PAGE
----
Sunday, November 4, 2007

Pass me the ScienceMangle™

The Daily Mail's irony-meter must have been broken this week, as they published on their website (about half way down) a reasonable diatribe written by Prof. Karol Sikora, Medical Director of CancerPartners UK regarding the recent report, Food, Nutrition, Physical Activity and the Prevention of Cancer: a Global Perspective.

The first inkling that something was up was that the DM webpage didn't mention the name of the report, referring to it only as "last week's health report". The thrust of the piece was that publishing a report which pretty much said that everything you eat will affect your cancer risk to some degree will make people switch off listening to the good healthy eating advice and lose the message.

What struck me as odd, is that the Daily Mail for as long as I can remember has been putting all inanimate objects in the known universe into the categories of either causing or curing cancer. With the help of a sturdy ScienceMangle™ they have been one of the most repetitive sources of cancer fear for the worried well. How could we forget those lethal grapefruit or the bowel-busting one-glass-of-wine? I'm certainly glad that I'm not a tall, 14-year-old, left-handed, brunette who is sexually active (from the Daily Mail's perspective, at any rate....)

EDIT: I said 'inanimate objects' above. Apparently, it is also animate objects - bring on the carcinogenic canine.


Luckily for us all, DM debunks its own stories every once in a while. Now listen up and read carefully. It's time for Spot The Difference or Compare & Contrast or however you like to refer to it. Have your ScienceMangle™ set to "Irony".

Let's start with the DM's "Unravelling the Cancer Myths".

MYTH: You can get cancer from barbecued food.

FACT: The blackened crust of barbecued food contains substances called heterocyclic aromatic amines (HAAs), which are carcinogenic.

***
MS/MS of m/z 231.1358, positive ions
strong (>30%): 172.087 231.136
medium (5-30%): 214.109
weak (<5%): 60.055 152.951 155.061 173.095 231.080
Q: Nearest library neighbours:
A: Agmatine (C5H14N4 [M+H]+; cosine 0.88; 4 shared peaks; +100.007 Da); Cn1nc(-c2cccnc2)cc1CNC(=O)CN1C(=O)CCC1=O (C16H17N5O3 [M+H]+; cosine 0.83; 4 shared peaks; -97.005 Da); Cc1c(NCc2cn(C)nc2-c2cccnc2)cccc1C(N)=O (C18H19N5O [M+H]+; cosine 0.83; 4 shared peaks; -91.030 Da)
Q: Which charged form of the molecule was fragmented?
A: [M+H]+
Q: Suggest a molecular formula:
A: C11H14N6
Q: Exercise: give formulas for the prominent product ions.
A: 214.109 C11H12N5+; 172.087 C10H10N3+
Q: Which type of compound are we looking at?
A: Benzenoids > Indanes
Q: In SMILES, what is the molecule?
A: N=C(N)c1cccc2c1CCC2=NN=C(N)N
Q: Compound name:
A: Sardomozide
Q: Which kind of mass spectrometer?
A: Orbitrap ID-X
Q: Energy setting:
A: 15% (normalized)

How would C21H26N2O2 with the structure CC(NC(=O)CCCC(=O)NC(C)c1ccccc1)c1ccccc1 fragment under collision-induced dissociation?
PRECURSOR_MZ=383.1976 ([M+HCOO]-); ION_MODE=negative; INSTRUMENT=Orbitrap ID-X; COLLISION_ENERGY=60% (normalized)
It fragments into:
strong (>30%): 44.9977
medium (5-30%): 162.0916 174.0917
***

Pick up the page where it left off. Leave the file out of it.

But there has been no evidence produced which links barbecued food to cancer.

Perhaps this is because you would never eat enough charred food to cause the DNA damage that is central to cancer development.

And compare with the article "Cancer: Foods to Avoid"


A potential [cancer-causing] culprit is [sic] heterocyclic amines which are formed on the surface of meat when it's grilled, roasted, fried or barbecued - especially when burned or charred.

Risk factor: Although animal studies suggest that high intakes of heterocyclic amines can promote cancer, there is no direct evidence in humans. But it makes sense to minimise any risk.
Minimise any risk, you say? Hmmm... talk to me about deodorants:

"Why Women should avoid deodorants that could cause breast cancer" (if I was being pedantic, I would say the answer is in the title, but I digress). Two weeks later we get:

MYTH: Using anti-perspirant can cause cancer.

FACT: An e-mail made the rounds a couple of years ago falsely linking antiperspirant with an increased risk of breast cancer.

It said anti-perspirant stopped toxins being purged from the body in sweat instead being deposited in the lymph nodes, causing cell mutations.

Cancer Research UK and the American Cancer Society have rubbished the claim, saying it is simply not true. Firstly, sweat does not contain toxins. And there is no proven link between anti-perspirant chemicals and cancer.

Now, of course, everyone knows that mobile phones cause cancer - at least, we're told it does by the DM; eye cancer and brain tumours are your lot, even if you're only on the phone for ten minutes. But, phew, relief and everything's fine because the ScienceMangle™ has been momentarily switched off, so that we can be told

MYTH: Mobile phones give you brain cancer.

FACT: So far, most studies have found no link between mobile phone use and brain cancer. But the jury is still out on just how damaging mobiles are.

Of course they are - the jury consisting of the DM's shareholders and lots of middle class unintelligentsia. These stories will always sell papers to this demographic - all you need is a list of all the objects in the world, access to some medical journals and a good, well-maintained ScienceMangle™.


  1. Daily Mail a.k.a. the work of the Devil.

    Why people still buy this paper I don't know. Their main themes are:

    "Muslims will blow you up"
    "Black people will rob you/shoot you/marry your daughters"
    "Gay people will molest your sons"
    "Asian people will lower your property values"

    Nasty newspaper, with hideous, hateful opinions.

    But hey, I'm with them when it comes to grapefruit.

  2. The daily mail, soft strong and very long (With apologies to Andrex for smearing their rather cozy loo roll by association)

    Best quote I heard was from a rather posh lesbian whose wife I know.
    "My mother reads the Daily Mail! but since I came out she doesn't believe the bits about Lesbians gays and Bisexuals any more "

  3. I would like to point everyone to this (if they don't know it already) -

  4. Ha ha! Thanks for that Rachel that's excellent.

    I've linked to it on the following post as well, on the shamelessly self promoting title of Dr* T's First Theory